I often see fiery skipper butterflies on what I know as ice plants. I thought the different color flowers were just variations within the plant but, while they’re members of the same family (Aizoaceae), they’re different plants. At the top is an Aptenia haeckeliana with its yellow flower. To the left is an Aptenia cordifolia with a magenta flower.
It’s a different butterfly on the two flowers, but both are fiery skippers.
Alexandrian laurel (Calophyllum inophyllum) is known as Kamani in Hawaii. It’s a canoe plant, which means it was brought to Hawaii by the early Polynesian voyagers. They would have carried this evergreen tree because of its importance for building their ocean-going outriggers.
The small white and yellow flowers usually bloom twice a year and are followed by round fruits with a single large seed.
A while back I posted a photo (here) of one of the heavily-laden tangerine trees in the yard. I noted that in my eight years living here I’d never seen a flower on the tree despite its prolific production of fruit.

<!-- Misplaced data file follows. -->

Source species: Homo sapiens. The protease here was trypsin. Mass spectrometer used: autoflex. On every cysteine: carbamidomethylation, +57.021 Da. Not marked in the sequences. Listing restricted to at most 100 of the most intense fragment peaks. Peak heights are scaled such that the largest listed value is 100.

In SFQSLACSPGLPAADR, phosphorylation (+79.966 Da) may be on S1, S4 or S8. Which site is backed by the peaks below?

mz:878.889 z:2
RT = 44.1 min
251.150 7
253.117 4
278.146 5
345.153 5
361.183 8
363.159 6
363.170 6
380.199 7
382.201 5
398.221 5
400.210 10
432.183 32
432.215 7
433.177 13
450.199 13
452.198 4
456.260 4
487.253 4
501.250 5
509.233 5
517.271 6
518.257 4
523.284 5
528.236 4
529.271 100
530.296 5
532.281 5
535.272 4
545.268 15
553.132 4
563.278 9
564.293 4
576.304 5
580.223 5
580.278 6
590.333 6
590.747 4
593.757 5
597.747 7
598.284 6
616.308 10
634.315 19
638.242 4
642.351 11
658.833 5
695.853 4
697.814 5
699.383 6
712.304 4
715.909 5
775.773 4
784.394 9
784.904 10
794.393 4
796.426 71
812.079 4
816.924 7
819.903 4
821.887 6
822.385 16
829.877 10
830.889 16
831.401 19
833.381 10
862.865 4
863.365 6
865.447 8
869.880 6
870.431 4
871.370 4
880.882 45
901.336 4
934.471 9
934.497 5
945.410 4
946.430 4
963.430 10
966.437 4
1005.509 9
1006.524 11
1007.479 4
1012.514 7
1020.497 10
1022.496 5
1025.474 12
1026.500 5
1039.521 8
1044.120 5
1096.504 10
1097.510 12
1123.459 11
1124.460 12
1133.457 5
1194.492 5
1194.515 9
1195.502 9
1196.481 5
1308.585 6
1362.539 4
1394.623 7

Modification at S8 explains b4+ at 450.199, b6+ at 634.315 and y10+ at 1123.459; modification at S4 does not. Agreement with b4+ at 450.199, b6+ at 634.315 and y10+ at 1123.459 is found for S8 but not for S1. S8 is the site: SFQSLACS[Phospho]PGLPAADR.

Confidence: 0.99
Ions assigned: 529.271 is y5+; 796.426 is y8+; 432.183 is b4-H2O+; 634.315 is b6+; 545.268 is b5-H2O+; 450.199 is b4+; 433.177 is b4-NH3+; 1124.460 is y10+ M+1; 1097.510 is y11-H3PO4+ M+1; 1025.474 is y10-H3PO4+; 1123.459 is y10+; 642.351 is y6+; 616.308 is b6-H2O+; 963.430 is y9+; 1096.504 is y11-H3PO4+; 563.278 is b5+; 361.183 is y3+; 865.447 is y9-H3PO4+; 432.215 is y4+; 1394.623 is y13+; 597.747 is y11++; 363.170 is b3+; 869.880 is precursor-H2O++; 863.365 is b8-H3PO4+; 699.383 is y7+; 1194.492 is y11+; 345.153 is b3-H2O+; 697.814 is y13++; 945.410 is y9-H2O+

However, last week, when I was up on a ladder harvesting the last of the current crop of fruit, I finally saw the flowers in the top photo. Then, when I’d knocked the last of the fruit down, I saw (bottom photo) one tangerine had a bit of branch still attached which bore, not only a flower, but also a leaf bearing a cluster of butterfly eggs.
I still don’t know how I’ve missed seeing these flowers before. They’re small, but not minuscule, and they have a lovely scent. While I wouldn’t expect to see flowers on higher branches, the lowest branches are at eye level and below. And I still haven’t seen bees and butterflies around the trees, though the eggs clearly show they do visit.